Alice Spall smiling into the camera on campus.

Alice Spall

Tell us a bit about yourself.

While growing up, I loved playing around with cameras and editing software, eventually making youtube videos and short films about anything that captured my interest. As I got older, I found an interest in politics through my parents and got involved in local politics, before studying it at university. I eventually realised that I was much more passionate about telling political stories than being involved in them and decided to pursue a career in journalism.

What have you been doing since finishing your studies? What are you doing in terms of your career?

While studying for my masters I gained work experience in journalism by volunteering at my local radio station, and getting involved in LSTV, LSR and the Gryphon. 

After I graduated, I started applying for entry level jobs in news, and eventually got offered freelance shifts working as a text producer at Sky News. Text producing involved creating live on-screen graphics and controlling the ticker and text seen on screen – a high pressure but highly rewarding job. After covering some massive events, such as covid briefings, Partygate and the start of the Ukraine war, I was offered a full-time job at Sky. I did that job for a year, before moving to be an output producer on the breakfast show.

What company are you working for, what is your role, and what does it involve?

I am currently an output producer for the Early Rundown and Breakfast show on Sky News.  The role varies massively from day to day, but here are some of the elements of the job:

•    Writing questions and briefs for the presenters on the guests we have on the show –ranging from members of cabinet, to victims of war, to boybands.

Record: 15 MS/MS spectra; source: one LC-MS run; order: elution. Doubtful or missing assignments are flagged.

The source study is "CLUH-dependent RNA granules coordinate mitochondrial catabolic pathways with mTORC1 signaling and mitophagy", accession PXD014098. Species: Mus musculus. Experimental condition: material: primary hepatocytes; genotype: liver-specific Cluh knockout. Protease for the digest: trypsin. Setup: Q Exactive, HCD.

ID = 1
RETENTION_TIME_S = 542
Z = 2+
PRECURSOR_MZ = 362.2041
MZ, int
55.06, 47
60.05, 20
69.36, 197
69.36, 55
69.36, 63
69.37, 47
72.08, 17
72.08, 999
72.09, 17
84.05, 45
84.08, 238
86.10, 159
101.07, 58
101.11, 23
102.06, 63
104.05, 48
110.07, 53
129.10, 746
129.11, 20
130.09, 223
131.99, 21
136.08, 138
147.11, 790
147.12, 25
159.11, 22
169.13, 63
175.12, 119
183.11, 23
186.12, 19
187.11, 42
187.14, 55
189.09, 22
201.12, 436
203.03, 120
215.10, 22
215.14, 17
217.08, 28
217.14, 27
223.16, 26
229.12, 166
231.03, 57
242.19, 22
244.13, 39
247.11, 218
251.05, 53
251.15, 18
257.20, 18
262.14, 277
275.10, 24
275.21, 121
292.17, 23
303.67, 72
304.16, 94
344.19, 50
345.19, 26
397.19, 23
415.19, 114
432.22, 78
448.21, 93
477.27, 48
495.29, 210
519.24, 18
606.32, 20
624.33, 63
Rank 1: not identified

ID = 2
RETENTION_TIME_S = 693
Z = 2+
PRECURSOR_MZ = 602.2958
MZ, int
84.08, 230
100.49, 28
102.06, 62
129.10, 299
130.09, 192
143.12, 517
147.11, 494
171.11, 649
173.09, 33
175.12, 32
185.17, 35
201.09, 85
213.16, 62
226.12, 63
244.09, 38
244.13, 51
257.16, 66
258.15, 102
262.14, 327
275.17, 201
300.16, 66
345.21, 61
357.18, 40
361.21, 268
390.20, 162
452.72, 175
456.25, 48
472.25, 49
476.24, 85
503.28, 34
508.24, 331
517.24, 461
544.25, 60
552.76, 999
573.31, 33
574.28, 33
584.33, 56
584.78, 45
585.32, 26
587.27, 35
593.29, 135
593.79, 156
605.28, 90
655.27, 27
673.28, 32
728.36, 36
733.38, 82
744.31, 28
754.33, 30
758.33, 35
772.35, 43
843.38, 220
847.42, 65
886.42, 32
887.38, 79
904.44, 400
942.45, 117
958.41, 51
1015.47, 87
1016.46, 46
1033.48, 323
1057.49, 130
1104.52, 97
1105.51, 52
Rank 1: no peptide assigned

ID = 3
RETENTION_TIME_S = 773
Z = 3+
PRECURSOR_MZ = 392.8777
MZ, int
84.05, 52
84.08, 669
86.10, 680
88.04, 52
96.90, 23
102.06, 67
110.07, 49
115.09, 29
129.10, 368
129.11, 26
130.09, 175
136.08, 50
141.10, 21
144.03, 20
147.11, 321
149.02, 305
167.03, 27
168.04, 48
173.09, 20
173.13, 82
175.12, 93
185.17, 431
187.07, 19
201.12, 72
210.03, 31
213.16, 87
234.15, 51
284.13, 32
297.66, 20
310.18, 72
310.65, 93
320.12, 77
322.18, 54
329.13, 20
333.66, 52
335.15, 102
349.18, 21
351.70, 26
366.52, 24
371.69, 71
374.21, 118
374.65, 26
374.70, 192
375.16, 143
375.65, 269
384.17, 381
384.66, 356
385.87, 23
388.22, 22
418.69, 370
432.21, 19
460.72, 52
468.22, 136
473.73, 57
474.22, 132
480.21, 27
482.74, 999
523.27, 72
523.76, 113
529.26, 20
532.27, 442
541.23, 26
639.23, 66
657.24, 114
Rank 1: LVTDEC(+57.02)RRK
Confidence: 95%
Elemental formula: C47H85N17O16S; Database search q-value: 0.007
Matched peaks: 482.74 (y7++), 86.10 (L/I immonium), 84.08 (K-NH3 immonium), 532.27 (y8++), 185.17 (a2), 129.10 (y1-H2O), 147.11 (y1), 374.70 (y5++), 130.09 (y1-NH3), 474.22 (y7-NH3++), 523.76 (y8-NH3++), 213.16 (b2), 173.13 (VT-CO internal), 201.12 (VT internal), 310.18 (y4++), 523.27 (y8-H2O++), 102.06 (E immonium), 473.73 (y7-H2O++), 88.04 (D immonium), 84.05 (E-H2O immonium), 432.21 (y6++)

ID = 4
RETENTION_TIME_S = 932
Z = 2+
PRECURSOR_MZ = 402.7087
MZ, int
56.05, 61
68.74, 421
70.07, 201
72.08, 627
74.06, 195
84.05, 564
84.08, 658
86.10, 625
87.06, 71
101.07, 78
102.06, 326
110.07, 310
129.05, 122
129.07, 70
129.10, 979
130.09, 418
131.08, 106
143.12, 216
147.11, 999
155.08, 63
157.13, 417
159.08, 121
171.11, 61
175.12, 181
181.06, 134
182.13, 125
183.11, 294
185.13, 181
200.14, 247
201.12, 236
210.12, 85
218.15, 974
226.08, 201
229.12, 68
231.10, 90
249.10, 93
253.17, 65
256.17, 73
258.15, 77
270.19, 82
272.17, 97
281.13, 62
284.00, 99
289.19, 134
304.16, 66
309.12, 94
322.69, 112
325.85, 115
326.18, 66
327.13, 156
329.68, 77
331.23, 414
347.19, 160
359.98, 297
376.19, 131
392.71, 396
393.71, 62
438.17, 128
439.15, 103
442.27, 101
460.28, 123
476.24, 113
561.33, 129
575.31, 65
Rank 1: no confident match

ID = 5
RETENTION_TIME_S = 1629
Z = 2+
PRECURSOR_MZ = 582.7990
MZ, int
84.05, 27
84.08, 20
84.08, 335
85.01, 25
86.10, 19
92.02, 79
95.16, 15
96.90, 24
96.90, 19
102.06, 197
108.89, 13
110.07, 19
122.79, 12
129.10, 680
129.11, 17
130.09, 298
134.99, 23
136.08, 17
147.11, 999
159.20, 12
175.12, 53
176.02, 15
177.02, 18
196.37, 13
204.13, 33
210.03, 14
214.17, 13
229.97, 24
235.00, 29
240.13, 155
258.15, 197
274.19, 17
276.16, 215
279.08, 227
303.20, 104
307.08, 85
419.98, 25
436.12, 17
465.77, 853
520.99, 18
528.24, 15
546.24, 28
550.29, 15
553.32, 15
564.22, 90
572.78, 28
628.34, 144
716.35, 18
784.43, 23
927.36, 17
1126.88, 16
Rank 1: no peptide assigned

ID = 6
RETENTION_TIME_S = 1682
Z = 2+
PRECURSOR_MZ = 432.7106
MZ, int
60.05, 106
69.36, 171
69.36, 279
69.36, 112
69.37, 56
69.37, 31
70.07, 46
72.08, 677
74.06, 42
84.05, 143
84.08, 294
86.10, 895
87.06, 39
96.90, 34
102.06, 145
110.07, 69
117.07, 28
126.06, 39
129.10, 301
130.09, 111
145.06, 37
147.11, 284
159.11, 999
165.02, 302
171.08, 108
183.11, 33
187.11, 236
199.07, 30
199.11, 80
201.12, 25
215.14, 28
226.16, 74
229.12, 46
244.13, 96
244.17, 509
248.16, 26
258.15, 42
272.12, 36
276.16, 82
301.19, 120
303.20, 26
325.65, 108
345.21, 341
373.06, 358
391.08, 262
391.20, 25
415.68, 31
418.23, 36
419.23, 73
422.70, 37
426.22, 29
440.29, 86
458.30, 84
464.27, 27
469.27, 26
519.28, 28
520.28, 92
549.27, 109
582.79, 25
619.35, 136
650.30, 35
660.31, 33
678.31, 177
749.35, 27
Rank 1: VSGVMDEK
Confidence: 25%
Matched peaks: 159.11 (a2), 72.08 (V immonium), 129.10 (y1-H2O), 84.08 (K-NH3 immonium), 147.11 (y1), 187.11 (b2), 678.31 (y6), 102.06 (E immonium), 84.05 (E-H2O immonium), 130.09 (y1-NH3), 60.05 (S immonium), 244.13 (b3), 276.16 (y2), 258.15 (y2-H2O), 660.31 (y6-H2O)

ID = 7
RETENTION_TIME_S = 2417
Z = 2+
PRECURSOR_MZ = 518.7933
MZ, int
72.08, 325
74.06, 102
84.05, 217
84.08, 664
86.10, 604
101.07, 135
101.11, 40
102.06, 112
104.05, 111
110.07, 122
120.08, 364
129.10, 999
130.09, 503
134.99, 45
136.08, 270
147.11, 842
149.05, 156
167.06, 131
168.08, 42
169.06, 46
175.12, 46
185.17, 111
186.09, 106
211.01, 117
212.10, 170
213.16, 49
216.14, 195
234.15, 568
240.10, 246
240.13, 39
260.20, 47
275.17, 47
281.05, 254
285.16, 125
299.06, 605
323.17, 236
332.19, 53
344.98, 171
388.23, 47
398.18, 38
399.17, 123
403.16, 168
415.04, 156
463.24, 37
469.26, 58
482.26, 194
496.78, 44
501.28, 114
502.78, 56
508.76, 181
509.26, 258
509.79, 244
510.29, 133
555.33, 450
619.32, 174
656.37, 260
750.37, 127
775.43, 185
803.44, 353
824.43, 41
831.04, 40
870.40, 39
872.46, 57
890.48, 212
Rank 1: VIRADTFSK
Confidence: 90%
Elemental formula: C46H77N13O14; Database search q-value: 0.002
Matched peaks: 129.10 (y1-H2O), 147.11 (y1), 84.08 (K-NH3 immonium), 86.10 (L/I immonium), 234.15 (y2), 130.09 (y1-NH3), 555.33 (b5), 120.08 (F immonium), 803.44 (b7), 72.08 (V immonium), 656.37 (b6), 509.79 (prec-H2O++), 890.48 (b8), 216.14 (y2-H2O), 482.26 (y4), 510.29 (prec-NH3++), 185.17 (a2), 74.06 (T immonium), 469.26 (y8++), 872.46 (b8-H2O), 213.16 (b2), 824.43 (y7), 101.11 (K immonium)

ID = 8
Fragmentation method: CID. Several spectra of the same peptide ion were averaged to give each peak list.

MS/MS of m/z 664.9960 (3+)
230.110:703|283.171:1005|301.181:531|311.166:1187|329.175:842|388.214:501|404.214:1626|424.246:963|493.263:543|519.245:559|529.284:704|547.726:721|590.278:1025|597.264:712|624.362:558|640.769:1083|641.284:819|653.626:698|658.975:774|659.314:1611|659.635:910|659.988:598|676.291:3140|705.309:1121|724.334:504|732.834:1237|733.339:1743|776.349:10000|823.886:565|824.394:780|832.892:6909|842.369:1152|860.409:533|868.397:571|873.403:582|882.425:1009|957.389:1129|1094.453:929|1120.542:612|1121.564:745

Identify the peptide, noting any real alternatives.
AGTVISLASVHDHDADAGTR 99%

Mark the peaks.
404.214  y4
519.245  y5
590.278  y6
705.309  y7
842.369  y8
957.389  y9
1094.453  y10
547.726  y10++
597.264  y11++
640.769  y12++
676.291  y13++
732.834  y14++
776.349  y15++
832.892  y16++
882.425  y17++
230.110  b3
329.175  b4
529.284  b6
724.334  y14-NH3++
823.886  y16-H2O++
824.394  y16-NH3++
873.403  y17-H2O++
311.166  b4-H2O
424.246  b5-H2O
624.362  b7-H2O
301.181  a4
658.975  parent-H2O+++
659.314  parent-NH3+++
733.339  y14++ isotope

•    Booking guests to react to live breaking news during the show
•    Greeting guests and preparing them for the show
•    Writing, editing and producing packages 
•    Liaising with correspondents to research and produce segments
•    Outputting the programme from the gallery – working directly with the directors and presenters 
•    Working on location during live outside broadcasts 

What experiences at Leeds do you think have particularly helped with your career?

LSTV gave me so much experience with being on a live set and having creative control over a show. Particularly, working on the U.S. election special. Nowhere else can you get to practice with the equipment that is used on tv sets, and practice producing and presenting during a live event. 

Writing news articles and news bulletins at the Gryffon and LSR also helped refine my news judgement and writing skills. 

Why did you choose to study your particular course? Why did you choose the University of Leeds?

I chose my course because I wanted to study journalism and media without giving up studying politics, which I loved. My course allowed me to take other modules in the School of Media and Communication so I could adapt my degree to what I wanted to study.

I chose Leeds because it has a great School of Media and Communication, and I heard it was a great university city.

What aspects of the course did you enjoy the most?

I really enjoyed creating our own political communication campaign to get disenfranchised voters involved in local politics. It was great to get some hands-on experience.

What activities outside of your studies were you involved in?

LSTV, LSR and the Gryffon. 

What would you say to students thinking about studying your course?

Get as much hands-on experience as you can. Throw yourself into extracurriculars and make as many connections as possible.